Brazil arrives in Madrid at the darkest moment of its history since the return to democracy. The arrest of environmental activists in Pará and the invasion of the office of the Health and Happiness Project by the civil police, in a clear set-up by the authorities, one week before the COP, show that the rule of law is under threat and that Jair Bolsonaro is serious in his campaign promise “to end all kinds of activism.”

The hostile attitude in relation to civil society is also reflected in the change of direction of the Foreign Ministry regarding the COP: for the first time in over 12 years, the Brazilian chancellery did not provide credentials to NGOs, academia and the private sector.

The deforestation in the Amazon in 2019 had its highest rate in a decade (9,762 km2) and remains high, which already signifies that the deforestation reduction target assumed in the National Policy on Climate Change for 2020 will not be complied with, even if all the chainsaws stopped working today. In a moment of rare sincerity, the environment minister declared, a few days before the COP, that he would be happy with a smaller increase in the destruction of the Amazon region in 2020 in relation to the absurd figures of 29.5% for 2019, and he assumed that zero illegal deforestation, which is a commitment of Brazil as conducive to the NDC, “should not happen.”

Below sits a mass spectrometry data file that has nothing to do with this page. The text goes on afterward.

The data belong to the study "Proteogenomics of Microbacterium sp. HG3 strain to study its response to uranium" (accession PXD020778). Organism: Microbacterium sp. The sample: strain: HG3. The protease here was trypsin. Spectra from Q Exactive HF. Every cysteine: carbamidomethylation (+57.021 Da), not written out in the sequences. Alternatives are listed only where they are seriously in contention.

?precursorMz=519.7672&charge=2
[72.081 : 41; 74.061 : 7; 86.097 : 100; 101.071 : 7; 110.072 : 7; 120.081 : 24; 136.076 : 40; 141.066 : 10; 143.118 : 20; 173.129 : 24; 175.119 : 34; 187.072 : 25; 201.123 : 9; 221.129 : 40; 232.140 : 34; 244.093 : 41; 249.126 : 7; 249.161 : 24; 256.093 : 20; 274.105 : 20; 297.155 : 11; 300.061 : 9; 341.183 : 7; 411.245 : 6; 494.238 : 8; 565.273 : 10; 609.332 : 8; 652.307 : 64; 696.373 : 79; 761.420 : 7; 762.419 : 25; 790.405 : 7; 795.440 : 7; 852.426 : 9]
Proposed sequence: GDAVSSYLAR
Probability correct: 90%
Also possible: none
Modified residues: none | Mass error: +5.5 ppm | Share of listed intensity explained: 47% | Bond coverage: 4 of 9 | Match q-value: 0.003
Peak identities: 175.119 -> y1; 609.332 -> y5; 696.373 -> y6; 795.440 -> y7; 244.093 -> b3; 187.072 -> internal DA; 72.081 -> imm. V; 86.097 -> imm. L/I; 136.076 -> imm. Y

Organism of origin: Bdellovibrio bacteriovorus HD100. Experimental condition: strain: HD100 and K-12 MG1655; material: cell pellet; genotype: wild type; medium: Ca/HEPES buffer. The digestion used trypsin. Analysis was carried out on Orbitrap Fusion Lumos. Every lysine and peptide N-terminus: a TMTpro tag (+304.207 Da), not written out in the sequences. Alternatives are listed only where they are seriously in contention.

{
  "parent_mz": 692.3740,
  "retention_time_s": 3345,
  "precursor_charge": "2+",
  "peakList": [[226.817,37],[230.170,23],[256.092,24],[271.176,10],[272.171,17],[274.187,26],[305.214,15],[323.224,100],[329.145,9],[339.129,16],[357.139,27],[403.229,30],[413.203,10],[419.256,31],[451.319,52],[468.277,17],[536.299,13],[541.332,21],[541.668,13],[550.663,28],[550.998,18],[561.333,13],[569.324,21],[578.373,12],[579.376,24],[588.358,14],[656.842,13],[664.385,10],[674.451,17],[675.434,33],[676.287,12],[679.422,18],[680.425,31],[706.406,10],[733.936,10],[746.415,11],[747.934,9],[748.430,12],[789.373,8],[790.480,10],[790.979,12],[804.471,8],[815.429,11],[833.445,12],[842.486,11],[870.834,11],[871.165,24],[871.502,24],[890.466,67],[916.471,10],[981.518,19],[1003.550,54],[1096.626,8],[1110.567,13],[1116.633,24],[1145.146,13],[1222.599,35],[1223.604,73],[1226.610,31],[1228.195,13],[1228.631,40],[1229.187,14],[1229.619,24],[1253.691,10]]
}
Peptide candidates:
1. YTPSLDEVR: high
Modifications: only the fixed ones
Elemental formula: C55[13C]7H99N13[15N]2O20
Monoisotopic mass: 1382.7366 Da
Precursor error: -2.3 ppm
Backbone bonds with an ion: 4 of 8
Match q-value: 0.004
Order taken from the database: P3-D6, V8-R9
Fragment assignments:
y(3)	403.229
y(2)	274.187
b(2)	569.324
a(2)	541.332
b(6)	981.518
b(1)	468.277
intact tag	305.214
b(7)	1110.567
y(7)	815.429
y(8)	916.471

None of this is likely to prevent the Brazilian government arriving at COP25 imposing, as a condition to sit down at the table, vast funds from the international community supposedly for forest protection. After saying that climate conferences are mere luxury vacations for civil servants, the minister Ricardo Salles acquired a sudden interest in the COP after the publication of disastrous deforestation data. The presence of the Minister for two weeks in Madrid accompanying the technical negotiators, which is something unprecedented in 25 years of climate conferences, may change the historical negotiation powers of Brazil – for the worse.